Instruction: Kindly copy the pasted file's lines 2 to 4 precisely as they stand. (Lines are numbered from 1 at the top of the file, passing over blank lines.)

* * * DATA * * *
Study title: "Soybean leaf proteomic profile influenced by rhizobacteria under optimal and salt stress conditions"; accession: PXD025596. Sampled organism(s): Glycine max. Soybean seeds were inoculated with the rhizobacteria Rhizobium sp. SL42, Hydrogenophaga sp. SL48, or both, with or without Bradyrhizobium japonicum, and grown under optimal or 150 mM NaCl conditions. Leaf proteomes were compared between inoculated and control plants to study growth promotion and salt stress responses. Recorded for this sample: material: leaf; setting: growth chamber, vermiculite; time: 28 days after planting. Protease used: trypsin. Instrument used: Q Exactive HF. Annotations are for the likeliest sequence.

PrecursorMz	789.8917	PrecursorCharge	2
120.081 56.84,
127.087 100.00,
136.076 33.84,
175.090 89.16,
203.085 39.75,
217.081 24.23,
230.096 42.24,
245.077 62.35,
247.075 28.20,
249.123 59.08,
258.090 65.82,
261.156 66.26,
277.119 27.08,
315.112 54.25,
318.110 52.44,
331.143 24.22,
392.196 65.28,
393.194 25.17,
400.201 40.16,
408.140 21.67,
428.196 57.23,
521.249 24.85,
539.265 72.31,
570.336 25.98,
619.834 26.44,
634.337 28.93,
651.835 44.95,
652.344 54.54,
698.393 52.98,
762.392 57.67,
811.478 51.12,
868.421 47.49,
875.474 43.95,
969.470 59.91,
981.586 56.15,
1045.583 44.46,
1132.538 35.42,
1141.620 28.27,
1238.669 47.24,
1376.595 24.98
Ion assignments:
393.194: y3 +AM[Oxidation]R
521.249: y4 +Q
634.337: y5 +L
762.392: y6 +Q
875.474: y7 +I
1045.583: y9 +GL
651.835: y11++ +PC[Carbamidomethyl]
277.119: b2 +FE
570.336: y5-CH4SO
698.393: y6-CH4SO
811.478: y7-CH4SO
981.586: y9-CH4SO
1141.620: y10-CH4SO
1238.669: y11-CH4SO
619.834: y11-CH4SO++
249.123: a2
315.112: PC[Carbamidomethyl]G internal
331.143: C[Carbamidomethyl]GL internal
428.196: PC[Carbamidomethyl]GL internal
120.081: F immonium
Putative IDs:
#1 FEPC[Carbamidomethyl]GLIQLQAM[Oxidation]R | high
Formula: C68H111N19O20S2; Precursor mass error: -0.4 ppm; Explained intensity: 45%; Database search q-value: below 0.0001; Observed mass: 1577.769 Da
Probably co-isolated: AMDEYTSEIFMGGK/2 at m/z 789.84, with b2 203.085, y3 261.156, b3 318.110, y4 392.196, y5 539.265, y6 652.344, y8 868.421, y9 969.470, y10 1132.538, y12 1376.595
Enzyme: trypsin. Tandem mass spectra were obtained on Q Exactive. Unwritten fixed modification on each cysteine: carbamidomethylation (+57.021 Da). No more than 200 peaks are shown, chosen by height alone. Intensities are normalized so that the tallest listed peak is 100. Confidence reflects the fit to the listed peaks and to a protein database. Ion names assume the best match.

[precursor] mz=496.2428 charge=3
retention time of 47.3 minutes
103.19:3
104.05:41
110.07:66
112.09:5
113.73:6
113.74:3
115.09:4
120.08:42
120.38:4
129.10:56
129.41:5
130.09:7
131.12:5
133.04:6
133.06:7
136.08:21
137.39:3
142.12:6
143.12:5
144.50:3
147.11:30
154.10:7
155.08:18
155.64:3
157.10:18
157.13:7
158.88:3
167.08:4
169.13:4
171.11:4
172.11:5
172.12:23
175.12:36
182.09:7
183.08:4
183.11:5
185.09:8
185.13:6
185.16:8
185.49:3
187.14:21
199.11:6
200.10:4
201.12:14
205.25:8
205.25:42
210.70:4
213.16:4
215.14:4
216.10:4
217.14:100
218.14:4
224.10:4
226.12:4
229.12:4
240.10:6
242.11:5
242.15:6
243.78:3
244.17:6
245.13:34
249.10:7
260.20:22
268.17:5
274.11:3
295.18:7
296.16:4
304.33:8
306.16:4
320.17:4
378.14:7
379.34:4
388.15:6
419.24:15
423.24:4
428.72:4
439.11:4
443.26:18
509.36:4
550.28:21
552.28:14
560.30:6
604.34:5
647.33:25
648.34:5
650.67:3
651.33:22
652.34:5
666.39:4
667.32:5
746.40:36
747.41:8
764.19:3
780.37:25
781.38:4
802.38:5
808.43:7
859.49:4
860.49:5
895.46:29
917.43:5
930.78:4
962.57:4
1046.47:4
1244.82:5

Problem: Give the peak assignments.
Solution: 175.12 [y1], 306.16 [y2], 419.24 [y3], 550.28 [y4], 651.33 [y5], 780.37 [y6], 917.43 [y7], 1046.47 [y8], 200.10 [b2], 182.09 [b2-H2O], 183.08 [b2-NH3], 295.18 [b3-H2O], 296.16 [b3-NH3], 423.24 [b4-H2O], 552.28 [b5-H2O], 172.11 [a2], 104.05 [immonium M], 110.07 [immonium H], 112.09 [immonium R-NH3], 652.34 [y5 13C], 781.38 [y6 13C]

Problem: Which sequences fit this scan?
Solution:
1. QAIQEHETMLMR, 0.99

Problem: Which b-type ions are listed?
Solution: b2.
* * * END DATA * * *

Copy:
PrecursorMz	789.8917	PrecursorCharge	2
120.081 56.84,
127.087 100.00,